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Levofloxacin induces differential effects in the transcriptome between the gut, peripheral and axial joints in the Spondyloarthritis DBA/1 mice: Improvement of intestinal dysbiosis and the overall inflammatory process.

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González-Chávez, Susana Aideé 
Salas-Leiva, Joan S 
Salas-Leiva, Dayana E 
López-Loeza, Salma Marcela 
Sausameda-García, Jasanai 


To analyze the effect of levofloxacin-induced intestinal microbiota modifications on intestinal, joint, and systemic inflammation in the DBA/1 mice with spontaneous arthritis. The study included two groups of mice, one of which received levofloxacin. The composition and structure of the microbiota were determined in the mice's stool using 16S rRNA sequencing; the differential taxa and metabolic pathway between mice treated with levofloxacin and control mice were also defied. The effect of levofloxacin was evaluated in the intestines, hind paws, and spines of mice through DNA microarray transcriptome and histopathological analyses; systemic inflammation was measured by flow cytometry. Levofloxacin decreased the pro-inflammatory bacteria, including Prevotellaceae, Odoribacter, and Blautia, and increased the anti-inflammatory Muribaculaceae in mice's stool. Histological analysis confirmed the intestinal inflammation in control mice, while in levofloxacin-treated mice, inflammation was reduced; in the hind paws and spines, levofloxacin also decreased the inflammation. Microarray showed the downregulation of genes and signaling pathways relevant in spondyloarthritis, including several cytokines and chemokines. Levofloxacin-treated mice showed differential transcriptomic profiles between peripheral and axial joints and intestines. Levofloxacin decreased the expression of TNF-α, IL-23a, and JAK3 in the three tissues, but IL-17 behaved differently in the intestine and the joints. Serum TNF-α was also reduced in levofloxacin-treated mice. Our results suggest that the microbiota modification aimed at reducing pro-inflammatory and increasing anti-inflammatory bacteria could potentially be a coadjuvant in treating inflammatory arthropathies.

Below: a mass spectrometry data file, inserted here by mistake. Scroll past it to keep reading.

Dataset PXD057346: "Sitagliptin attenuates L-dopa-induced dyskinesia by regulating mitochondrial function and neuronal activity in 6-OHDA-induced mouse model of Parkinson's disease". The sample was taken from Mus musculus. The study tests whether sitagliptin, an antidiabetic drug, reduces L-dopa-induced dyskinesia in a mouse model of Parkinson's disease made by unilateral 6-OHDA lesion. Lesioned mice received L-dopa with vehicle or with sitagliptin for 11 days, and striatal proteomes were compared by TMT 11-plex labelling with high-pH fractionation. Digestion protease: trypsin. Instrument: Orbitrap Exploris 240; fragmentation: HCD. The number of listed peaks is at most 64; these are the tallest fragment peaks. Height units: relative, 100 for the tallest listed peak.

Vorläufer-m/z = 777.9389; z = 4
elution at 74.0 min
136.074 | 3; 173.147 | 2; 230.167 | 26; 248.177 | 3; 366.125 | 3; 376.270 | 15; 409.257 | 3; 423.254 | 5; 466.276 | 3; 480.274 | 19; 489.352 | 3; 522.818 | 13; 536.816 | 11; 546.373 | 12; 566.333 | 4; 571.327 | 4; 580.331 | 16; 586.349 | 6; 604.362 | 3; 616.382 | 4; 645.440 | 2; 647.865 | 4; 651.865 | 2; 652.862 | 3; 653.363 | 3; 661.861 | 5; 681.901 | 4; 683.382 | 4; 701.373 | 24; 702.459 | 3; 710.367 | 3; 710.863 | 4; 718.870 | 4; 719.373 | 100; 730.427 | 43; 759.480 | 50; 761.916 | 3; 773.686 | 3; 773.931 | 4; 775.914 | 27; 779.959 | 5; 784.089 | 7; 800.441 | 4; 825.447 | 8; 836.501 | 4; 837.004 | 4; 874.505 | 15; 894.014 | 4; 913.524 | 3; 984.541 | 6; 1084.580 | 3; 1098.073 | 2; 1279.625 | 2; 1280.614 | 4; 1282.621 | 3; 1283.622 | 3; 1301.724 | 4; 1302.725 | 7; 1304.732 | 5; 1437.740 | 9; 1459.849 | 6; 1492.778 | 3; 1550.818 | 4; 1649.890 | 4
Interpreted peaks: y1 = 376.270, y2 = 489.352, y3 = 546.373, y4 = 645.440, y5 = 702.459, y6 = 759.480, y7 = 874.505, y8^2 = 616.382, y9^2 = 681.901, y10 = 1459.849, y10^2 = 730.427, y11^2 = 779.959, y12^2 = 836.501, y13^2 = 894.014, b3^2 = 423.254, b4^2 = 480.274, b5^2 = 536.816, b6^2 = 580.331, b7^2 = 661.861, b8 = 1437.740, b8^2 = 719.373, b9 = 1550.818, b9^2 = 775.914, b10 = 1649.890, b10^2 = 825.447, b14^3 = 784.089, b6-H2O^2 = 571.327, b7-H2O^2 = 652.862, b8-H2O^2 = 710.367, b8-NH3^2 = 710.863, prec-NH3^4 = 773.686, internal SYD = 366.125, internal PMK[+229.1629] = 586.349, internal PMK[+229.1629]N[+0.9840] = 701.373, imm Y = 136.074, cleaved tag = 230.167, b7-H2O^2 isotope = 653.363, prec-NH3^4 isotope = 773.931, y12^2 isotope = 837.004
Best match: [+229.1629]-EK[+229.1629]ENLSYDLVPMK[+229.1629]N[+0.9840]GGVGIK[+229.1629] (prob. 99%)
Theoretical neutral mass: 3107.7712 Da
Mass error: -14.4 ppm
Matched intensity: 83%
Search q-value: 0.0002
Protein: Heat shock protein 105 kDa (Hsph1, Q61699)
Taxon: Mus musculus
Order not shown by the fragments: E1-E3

Acknowledgements: The authors thank Lorena Chávez, José Luis Santillán, Simón Guzmán, and Jorge Ramírez for the microarray analysis.


Research Article, Biology and life sciences, Medicine and health sciences, Research and analysis methods, Computer and information sciences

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PLoS One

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Public Library of Science (PLoS)